Dissociative Identity Disorder
(Multiple Personality Disorder)
The essential feature of Dissociative Identity Disorders is a disruption in the usually integrated functions of consciousness, memory, identity or perception. This is characterized by the presence of two or more distinct identities or personality states that recurrently take control of the individual’s behavior accompanied by an inability to recall important information that is too extensive to be explained by ordinary forgetfulness. It is a disorder that is characterized by identify fragmentation rather than a proliferation of separate personalities.
Each personality state may be experienced as if it has a distinct personal history, self image and identity, including a separate name. Usually there is a primary identity that carries the individual’s given name and is passive, dependent, guilty and depressed. The alternate identities frequently have different names and characteristics that contrast with the primary identity (e.g. are hostile, controlling and self destructive.). Particular identities may emerge in specific circumstances and may differ in reported age and gender, vocabulary, general knowledge, or predominant affect. Alternate identities are experienced as taking control in sequence, one at the expense of the other, and may deny knowledge of one another, be critical of one another, or appear to be in open conflict. Occasionally, one or more powerful identities allocate time to the others. Aggressive or hostile identities may at times interrupt activities or place the others in uncomfortable situations.
The time to switch from one identity to another is usually a matter of seconds. Behavioral changes that may be associated with identity switches include rapid blinking, facial changes, changes in voice and demeanor, or disruption in the individuals train of thoughts.
Individuals with Dissociated Identity Disorders frequently report having experienced severe sexual or physical abuse during childhood. They may manifest posttraumatic stress symptoms (e.g. nightmares, flashbacks, and startle responses or Posttraumatic Stress Disorder. Self mutilation and suicidal and aggressive behavior may occur. Some individual may have a repetitive pattern of relationships involving physical and sexual abuse. It’s important to address the separate personality directly, help it find its voice and realize a new sense of self is returning that needs to be owned. The person will be stronger once this is done.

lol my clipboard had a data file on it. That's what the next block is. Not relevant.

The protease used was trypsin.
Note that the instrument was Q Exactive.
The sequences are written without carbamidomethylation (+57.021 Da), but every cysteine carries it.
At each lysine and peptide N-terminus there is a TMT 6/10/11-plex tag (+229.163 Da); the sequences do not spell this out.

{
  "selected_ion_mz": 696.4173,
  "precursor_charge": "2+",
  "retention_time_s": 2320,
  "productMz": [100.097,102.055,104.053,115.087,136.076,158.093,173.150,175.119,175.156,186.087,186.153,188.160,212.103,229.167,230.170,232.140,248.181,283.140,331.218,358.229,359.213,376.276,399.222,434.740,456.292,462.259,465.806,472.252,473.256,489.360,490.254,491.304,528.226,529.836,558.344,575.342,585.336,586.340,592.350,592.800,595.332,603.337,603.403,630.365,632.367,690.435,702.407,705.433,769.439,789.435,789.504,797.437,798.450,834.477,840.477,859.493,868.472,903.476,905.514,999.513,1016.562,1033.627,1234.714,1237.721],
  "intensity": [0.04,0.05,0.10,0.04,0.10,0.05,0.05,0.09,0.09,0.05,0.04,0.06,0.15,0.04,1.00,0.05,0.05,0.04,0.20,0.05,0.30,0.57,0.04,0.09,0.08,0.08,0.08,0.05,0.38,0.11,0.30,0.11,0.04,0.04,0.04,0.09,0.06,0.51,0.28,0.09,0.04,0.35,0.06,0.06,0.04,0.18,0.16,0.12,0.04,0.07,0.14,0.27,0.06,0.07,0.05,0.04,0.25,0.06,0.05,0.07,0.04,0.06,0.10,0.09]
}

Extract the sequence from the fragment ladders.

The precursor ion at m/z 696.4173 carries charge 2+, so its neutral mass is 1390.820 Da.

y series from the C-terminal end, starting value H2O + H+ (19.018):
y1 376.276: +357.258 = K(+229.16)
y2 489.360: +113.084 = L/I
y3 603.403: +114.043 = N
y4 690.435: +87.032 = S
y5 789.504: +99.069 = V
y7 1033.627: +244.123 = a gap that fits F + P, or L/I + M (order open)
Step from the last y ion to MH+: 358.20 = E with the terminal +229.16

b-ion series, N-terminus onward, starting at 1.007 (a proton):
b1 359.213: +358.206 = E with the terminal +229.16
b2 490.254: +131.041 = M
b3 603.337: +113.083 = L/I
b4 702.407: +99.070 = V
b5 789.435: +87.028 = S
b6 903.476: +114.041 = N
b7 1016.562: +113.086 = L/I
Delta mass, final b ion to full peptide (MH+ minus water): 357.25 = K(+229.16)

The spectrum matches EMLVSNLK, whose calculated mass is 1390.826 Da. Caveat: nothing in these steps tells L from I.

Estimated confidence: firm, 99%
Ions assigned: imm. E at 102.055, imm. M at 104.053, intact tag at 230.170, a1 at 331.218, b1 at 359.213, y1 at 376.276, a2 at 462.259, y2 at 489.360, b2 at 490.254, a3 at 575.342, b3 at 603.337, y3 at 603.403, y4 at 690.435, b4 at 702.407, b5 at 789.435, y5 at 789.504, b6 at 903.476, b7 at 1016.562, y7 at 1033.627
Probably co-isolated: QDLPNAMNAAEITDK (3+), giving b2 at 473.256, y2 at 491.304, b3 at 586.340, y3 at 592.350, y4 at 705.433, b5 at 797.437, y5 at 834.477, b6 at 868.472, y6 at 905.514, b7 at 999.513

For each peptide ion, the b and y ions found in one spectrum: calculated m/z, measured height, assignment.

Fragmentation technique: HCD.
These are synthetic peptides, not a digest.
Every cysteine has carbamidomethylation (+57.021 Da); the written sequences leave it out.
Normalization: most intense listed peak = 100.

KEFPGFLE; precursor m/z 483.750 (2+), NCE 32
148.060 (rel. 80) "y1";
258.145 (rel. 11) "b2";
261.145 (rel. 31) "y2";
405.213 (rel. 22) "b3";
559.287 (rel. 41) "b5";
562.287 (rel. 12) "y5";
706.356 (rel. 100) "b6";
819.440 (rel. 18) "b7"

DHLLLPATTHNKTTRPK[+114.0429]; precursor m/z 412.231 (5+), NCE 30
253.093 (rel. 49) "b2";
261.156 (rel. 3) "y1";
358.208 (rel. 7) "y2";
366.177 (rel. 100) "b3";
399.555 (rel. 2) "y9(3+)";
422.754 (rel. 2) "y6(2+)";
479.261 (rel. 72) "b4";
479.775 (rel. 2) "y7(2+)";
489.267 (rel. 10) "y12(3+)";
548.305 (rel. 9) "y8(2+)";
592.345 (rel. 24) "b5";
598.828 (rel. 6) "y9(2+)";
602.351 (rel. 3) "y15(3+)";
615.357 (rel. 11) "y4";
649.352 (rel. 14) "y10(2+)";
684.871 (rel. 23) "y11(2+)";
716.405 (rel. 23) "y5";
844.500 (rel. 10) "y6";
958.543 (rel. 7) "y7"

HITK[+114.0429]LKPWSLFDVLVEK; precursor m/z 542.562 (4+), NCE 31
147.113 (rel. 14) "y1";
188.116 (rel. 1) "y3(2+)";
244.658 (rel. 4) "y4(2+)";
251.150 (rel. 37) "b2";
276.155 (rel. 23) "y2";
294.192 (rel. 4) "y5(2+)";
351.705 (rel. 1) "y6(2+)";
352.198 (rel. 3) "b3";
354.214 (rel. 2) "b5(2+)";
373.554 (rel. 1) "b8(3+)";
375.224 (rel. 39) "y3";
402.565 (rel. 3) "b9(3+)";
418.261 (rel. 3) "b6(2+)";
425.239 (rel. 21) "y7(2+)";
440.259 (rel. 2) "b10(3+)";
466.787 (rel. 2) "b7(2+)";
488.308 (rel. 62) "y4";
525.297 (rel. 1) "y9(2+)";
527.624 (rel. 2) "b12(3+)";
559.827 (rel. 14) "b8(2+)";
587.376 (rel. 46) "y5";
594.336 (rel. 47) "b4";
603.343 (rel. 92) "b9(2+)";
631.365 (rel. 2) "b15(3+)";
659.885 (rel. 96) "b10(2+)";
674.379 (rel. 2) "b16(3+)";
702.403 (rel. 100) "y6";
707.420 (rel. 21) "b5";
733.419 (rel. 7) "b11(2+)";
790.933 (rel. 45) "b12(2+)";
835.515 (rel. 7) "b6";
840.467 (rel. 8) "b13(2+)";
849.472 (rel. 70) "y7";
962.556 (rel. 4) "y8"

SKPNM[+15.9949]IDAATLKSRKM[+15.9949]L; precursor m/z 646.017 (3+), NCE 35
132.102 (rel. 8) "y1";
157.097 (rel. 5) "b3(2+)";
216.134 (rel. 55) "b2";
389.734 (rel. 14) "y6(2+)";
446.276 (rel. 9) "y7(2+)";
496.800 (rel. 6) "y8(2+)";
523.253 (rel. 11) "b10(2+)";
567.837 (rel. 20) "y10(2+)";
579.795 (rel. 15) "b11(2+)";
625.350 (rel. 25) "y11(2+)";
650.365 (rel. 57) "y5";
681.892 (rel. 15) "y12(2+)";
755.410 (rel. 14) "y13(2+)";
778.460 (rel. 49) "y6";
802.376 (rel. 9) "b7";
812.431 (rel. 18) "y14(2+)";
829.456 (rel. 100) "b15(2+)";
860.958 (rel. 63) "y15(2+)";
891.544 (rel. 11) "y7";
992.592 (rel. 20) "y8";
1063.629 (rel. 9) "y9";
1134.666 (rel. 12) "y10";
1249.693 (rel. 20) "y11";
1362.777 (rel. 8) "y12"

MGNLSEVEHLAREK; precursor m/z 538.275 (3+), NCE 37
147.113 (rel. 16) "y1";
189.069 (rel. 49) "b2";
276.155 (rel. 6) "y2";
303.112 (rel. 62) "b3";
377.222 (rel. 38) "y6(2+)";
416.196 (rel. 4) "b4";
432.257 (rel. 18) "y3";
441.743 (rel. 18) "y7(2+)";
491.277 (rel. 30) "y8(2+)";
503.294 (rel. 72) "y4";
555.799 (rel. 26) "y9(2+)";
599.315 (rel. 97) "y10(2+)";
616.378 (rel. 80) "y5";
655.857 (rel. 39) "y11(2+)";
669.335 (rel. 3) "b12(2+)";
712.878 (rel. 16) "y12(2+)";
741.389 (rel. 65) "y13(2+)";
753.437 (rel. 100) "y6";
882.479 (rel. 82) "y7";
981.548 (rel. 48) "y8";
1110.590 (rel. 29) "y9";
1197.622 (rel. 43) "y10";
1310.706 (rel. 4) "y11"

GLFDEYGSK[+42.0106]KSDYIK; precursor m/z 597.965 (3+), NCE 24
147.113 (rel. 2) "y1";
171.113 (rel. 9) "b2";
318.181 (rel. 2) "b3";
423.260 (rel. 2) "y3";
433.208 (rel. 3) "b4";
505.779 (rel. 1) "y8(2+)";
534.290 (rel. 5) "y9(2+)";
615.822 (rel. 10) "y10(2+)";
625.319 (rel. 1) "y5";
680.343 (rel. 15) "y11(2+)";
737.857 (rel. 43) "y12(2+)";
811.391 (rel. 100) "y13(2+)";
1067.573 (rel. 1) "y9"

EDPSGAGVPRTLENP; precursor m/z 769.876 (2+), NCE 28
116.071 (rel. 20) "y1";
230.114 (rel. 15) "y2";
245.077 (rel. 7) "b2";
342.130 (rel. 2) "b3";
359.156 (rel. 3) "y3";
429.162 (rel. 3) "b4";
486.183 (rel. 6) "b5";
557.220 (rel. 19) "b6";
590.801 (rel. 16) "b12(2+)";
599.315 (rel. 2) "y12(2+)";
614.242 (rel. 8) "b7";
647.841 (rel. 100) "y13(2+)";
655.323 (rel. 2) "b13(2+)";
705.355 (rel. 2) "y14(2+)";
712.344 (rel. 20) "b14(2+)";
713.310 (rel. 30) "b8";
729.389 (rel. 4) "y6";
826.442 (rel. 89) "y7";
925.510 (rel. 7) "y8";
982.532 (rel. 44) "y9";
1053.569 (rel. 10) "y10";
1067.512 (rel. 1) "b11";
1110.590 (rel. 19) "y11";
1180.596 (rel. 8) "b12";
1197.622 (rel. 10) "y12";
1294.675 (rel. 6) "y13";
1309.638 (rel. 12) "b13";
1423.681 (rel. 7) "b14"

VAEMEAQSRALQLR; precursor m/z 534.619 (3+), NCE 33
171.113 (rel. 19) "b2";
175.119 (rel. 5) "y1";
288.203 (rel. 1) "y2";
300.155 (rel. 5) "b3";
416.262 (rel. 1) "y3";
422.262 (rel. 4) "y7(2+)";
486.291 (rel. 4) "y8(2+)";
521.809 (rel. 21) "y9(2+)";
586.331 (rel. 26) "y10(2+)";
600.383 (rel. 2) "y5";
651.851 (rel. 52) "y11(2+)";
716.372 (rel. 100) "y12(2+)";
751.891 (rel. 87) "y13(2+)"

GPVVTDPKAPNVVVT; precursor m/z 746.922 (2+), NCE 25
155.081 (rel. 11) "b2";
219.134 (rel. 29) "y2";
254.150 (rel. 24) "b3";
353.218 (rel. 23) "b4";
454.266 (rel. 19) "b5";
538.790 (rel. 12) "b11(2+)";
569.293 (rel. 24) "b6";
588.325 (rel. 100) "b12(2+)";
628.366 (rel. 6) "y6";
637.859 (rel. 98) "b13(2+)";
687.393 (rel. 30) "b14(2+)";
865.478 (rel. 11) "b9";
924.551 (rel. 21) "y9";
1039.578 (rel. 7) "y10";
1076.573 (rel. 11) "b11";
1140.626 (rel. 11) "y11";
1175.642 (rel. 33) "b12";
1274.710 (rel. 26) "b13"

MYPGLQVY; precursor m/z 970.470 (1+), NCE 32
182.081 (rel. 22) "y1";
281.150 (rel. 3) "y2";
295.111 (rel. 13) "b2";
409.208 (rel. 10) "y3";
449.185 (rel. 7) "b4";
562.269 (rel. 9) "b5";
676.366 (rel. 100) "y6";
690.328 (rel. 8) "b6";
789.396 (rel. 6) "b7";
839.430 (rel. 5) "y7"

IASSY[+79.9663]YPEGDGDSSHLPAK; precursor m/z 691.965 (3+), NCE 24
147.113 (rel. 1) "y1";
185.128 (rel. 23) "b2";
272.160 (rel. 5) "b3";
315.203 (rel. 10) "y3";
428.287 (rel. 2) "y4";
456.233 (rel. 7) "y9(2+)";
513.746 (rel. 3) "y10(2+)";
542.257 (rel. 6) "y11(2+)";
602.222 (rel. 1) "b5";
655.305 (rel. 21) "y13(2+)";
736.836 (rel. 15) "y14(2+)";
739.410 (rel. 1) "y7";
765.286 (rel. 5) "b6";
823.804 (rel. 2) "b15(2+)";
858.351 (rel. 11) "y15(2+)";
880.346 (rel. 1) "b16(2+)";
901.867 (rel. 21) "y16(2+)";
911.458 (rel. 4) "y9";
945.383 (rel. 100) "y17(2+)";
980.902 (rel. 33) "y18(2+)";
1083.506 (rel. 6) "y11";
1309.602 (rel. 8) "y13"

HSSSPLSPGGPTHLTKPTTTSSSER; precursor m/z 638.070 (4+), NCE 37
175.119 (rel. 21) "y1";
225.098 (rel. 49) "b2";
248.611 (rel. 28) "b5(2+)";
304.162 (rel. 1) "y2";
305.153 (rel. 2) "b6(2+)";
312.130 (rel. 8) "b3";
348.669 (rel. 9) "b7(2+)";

Treatment of Dissociative Identity Disorders
Dissociation augments repression and splitting. It is an elaboration of splitting leading to the constellation of mental states that are felt to be alien. It develops as a primitive, adaptive response of the mind to the overstimulation and pain of external trauma and may result in disturbances in awareness, memory and identity. This defense results in a vertical split stimulating corresponding mental states alternately enacted but not integrated. Dissociation exists on a continuum with multiple personality disorders representing the most extreme form of this kind of process.
The dissociated state returns with particular force when it is first recovered. Some accidental occurrence will often trigger this recovery. The person may associate to a dream that will lead to recovery of memories of being raped. Recovery of dissociated states often engenders the experience of flashbacks and somatic memories where the patient relives the childhood sensory experience. This reliving often has a terrifying reality and past can become confused with present. Lack of prior symbolization has deprived the memories of a structure and context in time.
Recovery of the trauma stimulates a pattern of alternating mental states where the person alternately experiences themselves as being molested or unprotected and then denies the events. Treatment then becomes a matter of either helping the patient to put words to and make sense of the trauma, or analyzing their resistance to facing the trauma.
I think of dissociated states as almost akin to separate personalities that have an independent existence within the patient. I advocate speaking directly to the child persona in the adult survivor as the most effective way of recovering all traumatic memories. Furthermore, I maintain that, the establishment of an alliance between the child persona and the analyst has the effect of symbolically changing the original traumatic experience of isolation and despair by bringing about the internalization of a new therapeutic relationship that produces permanent internal change.